• HTTP/2 without server push
      In this state, the website runs on the HTTP/2 protocol, but nothing whatsoever is pushed. The website runs “stock,” so to speak.
    • HTTP/2 pushing only CSS
      Server push is used, but only for the website’s CSS. The CSS for the website is quite small, weighing in at a little over 2 KB with Brotli compression applied.
    • Pushing the kitchen sink
      All assets in use on all pages across the website are pushed. This includes the CSS, as well as 1.4 KB of JavaScript spread across six assets, and 5.9 KB of SVG images spread across five assets. All quoted file sizes are, again, after Brotli compression has been applied.
    • HTTP/1 with no assets inlined
      The website runs on HTTP/1, and no assets are inlined to reduce the number of requests or increase rendering speed.
    • Inlining only CSS
      Only the website’s CSS is inlined.
    • Inlining the kitchen sink
      All assets in use on all pages across the website are inlined. CSS and scripts are inlined, but SVG images are base64-encoded and embedded directly into the markup. It should be noted that base64-encoded data is roughly 1.37 times larger than its unencoded equivalent.
    In each scenario, I initiated testing with the following command: -d 1 -m 1 -n 25 -c cable -b chrome -v
    If you want to know the ins and outs of what this command does, you can check out the documentation. The short of it is that this command tests my website’s home page at with the following conditions:
    • The links in the page are not crawled. Only the specified page is tested.
    • The page is tested 25 times.
    • A “cable-like” network throttling profile is used. This translates to a round trip time of 28 milliseconds, a downstream speed of 5,000 kilobits per second and an upstream speed of 1,000 kilobits per second.
    • The test is run using Google Chrome.
    Three metrics were collected and graphed from each test:
    • first paint time
      This is the point in time at which the page can first be seen in the browser. When we strive to make a page “feel” as though it is loading quickly, this is the metric we want to reduce as much as possible.
    • DOMContentLoaded time
      This is the time at which the HTML document has completely loaded and has been parsed. Synchronous JavaScript code will block the parser and cause this figure to increase. Using the async attribute on <script> tags can help to prevent parser blocking.
    • page-loading time
      This is the time it takes for the page and its assets to fully load.
    With the parameters of the test determined, let’s see the results!


    Tests were run across the six scenarios specified earlier, with the results graphed. Let’s start by looking at how first paint time is affected in each scenario:
    First paint time
    First paint time (Large preview)
    Let’s first talk a bit about how the graph is set up. The portion of the graph in blue represents the average first paint time. The orange portion is the 90th percentile. The grey portion represents the maximum first paint time.
    Now let’s talk about what we see. The slowest scenarios are both the HTTP/2- and HTTP/1-driven websites with no enhancements at all. We do see that using server push for CSS helps to render the page about 8% faster on average than if server push is not used at all, and even about 5% faster than inlining CSS on an HTTP/1 server.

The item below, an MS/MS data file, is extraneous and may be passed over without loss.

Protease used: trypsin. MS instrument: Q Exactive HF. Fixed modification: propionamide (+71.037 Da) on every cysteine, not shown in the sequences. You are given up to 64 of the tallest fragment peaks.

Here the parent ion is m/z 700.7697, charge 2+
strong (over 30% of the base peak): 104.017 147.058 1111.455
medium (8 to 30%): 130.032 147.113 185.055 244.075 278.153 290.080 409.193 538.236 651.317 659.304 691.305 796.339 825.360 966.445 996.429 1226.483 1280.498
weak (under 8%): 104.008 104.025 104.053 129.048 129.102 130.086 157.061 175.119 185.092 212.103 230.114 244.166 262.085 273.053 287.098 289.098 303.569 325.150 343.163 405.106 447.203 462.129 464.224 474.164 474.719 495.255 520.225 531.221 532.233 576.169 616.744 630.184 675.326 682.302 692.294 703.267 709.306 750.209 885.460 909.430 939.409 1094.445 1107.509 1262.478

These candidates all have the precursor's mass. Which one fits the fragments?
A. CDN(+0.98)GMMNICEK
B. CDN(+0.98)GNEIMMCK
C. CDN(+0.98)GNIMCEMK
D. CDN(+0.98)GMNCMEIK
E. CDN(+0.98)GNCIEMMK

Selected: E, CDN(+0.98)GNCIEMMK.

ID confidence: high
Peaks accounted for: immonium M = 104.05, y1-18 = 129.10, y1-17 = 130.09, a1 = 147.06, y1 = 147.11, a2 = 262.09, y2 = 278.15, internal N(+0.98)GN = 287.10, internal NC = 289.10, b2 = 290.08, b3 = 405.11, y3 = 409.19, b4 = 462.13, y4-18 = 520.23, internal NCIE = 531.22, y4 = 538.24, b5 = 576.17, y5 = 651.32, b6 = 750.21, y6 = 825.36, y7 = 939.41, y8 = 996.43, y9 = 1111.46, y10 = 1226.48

When we push all assets that we possibly can, however, the picture changes somewhat. First paint times increase slightly. In HTTP/1 workflows where we inline everything we possibly can, we achieve performance similar to when we push assets, albeit slightly less so.
    The verdict here is clear: With server push, we can achieve results that are slightly better than what we can achieve on HTTP/1 with inlining. When we push or inline many assets, however, we observe diminishing returns.
    It’s worth noting that either using server push or inlining is better than no enhancement at all for first-time visitors. It’s also worth noting that these tests and experiments are being run on a website with small assets, so this test case may not reflect what’s achievable for your website.
    Let’s examine the performance impacts of each scenario on DOMContentLoaded time:
    DOMContentLoaded time
    DOMContentLoaded time (Large preview)
    The trends here aren’t much different than what we saw in the previous graph, except for one notable departure: The instance in which we inline as many assets as practical on a HTTP/1 connection yields a very low DOMContentLoaded time. This is presumably because inlining reduces the number of assets needed to be downloaded, which allows the parser to go about its business without interruption.
    Now, let’s look at how page-loading times are affected in each scenario:
    Page-loading time
    Page-loading time (Large preview)
    The established trends from earlier measurements generally persist here as well. I found that pushing only the CSS realized the greatest benefit to loading time. Pushing too many assets could, on some occasions, make the web server a bit sluggish, but it was still better than not pushing anything at all. Compared to inlining, server push yielded better overall loading times than inlining did.